The first thing you need to do is get yourself a Raspberrypi. If you are brand new to RaspberryPI you may wish to buy all of the bits and pieces you need straight up as that is often the cheapest option, unless you have some stuff laying around, like keyboards and mouse and HDMI monitor or TV. There are some great complete kits on eBay and elsewhere.

While you are at it, why not get the preinstalled operating system on an SD card and save yourself the process of setting up your own SD card. This is a good idea until you get more familiar with the pi. Otherwise you need SD card formatting software and a range of other tools and a fast SD card. The RaspberryPi 3 uses micro SD whereas the earlier models use normal SD cards. The prepackaged OS install is called NOOBS. If you want to go it alone, try this resource for a how to


To get started with RaspberryPi, one of the best things you can do is find a likeminded group of people either physically located near you or via social media. Most RaspberryPi’s are initially setup to run a Linux operating system called Raspian. If you have not ever used command line interface or Linux before, it will be very useful to have some help on hand, as it can be daunting initially. The new operating system on the RaspberryPi has a great Graphic User Interface (GUI) but because of the inability to log in as root and for other reasons of convenience, you will do most to your work in the command line. Command line looks like this-

Screen Shot 2018-04-14 at 08.11.05

The above is a great example because one of the first commands you will need to know is sudo. Think of it as “superuser do.” When you log in to a pi as you can see from the above image, you are logged in as pi. eg. pi@raspberrypi. Now the user named pi is not a superuser, not an administrator, probably so we can’t mess things up too much. So if you want to do something like install or remove software or update the system, you have to tell the pi that you wish to do that as a superuser, hence sudo. You will quickly get used to preceding most commands with sudo.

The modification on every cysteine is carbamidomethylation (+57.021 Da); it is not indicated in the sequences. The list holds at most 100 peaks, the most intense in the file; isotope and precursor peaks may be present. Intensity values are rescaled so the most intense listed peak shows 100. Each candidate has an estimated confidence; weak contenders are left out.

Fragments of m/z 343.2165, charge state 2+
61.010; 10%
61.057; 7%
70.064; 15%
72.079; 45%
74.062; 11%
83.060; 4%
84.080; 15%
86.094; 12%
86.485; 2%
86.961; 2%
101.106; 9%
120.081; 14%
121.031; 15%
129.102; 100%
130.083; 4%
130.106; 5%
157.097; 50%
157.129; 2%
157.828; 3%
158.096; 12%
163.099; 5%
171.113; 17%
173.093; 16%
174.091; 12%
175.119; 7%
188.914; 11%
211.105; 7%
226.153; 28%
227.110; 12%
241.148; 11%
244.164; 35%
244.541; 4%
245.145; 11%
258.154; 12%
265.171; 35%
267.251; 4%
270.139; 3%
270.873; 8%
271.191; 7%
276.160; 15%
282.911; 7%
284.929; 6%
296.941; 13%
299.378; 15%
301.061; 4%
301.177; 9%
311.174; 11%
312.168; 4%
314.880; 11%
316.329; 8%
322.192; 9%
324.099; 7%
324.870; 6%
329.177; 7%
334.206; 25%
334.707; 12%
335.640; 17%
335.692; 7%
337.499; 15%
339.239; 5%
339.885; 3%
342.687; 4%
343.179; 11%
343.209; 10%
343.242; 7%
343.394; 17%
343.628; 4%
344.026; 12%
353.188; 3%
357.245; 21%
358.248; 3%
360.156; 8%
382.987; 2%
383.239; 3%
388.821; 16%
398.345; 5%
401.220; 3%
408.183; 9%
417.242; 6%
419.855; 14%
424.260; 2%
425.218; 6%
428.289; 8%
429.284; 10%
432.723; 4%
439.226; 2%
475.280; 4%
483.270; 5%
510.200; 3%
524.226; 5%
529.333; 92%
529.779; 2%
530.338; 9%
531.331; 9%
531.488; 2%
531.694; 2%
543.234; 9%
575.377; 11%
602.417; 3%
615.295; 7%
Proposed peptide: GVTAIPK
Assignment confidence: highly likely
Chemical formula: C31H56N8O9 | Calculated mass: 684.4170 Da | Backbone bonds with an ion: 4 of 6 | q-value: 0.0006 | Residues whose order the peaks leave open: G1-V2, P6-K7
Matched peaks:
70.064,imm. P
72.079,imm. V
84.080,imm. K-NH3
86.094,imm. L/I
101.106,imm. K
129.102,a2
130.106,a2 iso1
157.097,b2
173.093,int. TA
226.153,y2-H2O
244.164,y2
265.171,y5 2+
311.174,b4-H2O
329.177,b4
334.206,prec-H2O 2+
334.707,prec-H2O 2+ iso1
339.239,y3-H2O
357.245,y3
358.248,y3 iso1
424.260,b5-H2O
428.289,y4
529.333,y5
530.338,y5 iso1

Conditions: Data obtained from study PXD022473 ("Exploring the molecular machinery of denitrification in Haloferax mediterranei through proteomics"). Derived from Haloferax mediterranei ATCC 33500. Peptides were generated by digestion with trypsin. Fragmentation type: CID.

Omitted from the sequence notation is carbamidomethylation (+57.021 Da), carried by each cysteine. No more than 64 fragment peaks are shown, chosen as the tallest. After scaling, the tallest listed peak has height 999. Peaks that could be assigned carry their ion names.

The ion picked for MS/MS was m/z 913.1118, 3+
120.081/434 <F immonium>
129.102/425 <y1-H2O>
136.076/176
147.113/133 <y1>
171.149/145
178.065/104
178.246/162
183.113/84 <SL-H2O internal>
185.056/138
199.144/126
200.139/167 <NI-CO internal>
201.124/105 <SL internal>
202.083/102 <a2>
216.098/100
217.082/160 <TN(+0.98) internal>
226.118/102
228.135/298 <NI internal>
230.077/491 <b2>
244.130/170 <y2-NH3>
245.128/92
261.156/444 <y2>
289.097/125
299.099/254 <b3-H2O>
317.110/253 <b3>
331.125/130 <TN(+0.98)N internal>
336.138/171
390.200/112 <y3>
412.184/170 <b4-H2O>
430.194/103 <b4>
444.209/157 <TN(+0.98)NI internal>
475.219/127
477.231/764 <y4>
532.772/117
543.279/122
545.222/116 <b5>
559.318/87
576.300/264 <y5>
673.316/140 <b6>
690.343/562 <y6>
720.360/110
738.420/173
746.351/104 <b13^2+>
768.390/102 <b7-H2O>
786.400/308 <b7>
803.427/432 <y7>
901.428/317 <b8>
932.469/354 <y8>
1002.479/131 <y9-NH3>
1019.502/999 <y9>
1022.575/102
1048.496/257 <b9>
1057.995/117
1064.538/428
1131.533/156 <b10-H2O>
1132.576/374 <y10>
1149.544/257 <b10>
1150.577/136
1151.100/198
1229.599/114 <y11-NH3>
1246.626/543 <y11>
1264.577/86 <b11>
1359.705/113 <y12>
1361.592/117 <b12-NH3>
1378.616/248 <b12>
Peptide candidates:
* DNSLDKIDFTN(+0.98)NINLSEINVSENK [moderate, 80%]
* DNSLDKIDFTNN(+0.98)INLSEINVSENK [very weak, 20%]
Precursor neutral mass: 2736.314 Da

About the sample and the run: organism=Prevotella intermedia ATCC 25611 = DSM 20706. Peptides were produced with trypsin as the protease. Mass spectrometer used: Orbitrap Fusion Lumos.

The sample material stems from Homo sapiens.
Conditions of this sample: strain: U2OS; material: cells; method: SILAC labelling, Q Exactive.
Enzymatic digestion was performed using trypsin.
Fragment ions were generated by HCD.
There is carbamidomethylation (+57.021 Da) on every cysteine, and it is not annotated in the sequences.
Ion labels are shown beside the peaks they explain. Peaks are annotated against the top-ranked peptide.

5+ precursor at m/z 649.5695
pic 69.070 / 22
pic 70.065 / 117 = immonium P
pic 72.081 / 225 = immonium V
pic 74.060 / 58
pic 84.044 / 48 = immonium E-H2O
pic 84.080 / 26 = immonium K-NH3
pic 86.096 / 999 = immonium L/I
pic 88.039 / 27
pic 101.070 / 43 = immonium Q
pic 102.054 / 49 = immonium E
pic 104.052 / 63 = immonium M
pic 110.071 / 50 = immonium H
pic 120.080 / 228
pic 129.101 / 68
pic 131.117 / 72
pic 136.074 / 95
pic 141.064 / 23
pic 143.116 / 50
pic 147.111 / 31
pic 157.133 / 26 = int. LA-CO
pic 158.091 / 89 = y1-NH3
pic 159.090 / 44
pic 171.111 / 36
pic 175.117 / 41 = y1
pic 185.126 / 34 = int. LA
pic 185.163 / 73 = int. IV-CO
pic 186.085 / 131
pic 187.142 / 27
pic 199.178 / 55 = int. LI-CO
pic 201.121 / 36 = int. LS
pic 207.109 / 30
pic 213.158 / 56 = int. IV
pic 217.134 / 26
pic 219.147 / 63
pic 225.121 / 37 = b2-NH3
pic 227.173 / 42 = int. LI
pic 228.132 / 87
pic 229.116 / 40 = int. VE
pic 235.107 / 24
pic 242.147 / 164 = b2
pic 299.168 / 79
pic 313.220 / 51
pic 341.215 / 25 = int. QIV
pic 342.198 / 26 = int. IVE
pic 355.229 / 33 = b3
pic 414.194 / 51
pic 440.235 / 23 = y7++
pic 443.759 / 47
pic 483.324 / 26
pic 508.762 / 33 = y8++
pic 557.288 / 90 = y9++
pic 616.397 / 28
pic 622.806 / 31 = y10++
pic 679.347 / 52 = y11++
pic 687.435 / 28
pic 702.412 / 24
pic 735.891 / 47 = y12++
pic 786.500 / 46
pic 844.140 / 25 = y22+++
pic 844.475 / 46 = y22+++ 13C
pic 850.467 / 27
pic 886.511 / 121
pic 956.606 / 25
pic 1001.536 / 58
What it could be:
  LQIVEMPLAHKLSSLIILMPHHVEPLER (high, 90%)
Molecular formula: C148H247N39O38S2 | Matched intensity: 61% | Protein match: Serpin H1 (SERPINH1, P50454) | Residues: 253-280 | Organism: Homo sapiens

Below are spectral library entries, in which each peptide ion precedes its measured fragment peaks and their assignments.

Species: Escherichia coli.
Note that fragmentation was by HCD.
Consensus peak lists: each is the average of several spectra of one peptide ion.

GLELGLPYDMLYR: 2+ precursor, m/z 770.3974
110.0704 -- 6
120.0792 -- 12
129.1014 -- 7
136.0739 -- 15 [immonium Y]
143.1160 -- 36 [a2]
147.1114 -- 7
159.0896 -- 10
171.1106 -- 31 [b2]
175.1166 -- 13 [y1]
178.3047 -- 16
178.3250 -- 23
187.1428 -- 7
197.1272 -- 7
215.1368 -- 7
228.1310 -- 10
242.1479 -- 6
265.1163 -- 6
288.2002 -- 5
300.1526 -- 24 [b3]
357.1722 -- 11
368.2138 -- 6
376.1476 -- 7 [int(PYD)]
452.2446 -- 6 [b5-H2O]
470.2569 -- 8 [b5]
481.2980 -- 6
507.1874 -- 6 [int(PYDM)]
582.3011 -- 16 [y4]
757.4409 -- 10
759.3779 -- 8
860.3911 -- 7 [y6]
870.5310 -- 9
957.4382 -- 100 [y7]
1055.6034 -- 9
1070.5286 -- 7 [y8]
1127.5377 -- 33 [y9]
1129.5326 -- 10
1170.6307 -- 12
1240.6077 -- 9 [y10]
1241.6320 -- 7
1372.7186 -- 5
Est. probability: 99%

Plug your keyboard and mouse and HDMI cable connected to a screen in and turn the screen on- you can use a television. Put the SD card in the pi and connect the power. There is no on/off switch. I am going to assume you have access to a HDMI cable and a monitor, otherwise you have to run the pi headless which I will describe later. When you get your pi and start it up, if you are using the latest version of the operating system, it will load the GUI. Do not connect power hungry devices to the USB- you will need a powered hub if you do.

You will need to access the command line interface, which you do by opening  the terminal. Click on the black icon with this symbol >_ in the top menu bar or type Ctr+Alt+T.  The very first thing you need to do before you do anything else is update and upgrade the software that is installed. So you will get to use the command line straight up. Later on when you are running headless, you could  copy and paste  from this blog and save some time, but for now, just type the following commands

sudo apt-get update

Then wait for the pi to complete the tasks and select y or yes if asked.  Then type

sudo apt-get upgrade

This one will take quite a bit longer to run and will require interaction.

Now you should be ready to get started with installing Xastir. Bear in mind that this blog will describe using Xastir connected to a Kenwood TM-D700 which has a built in Terminal Node Controller, (TNC) If your radio does not have a built in TNC, you will need to get one. There are a few made especially for the RaspberryPi, like this one.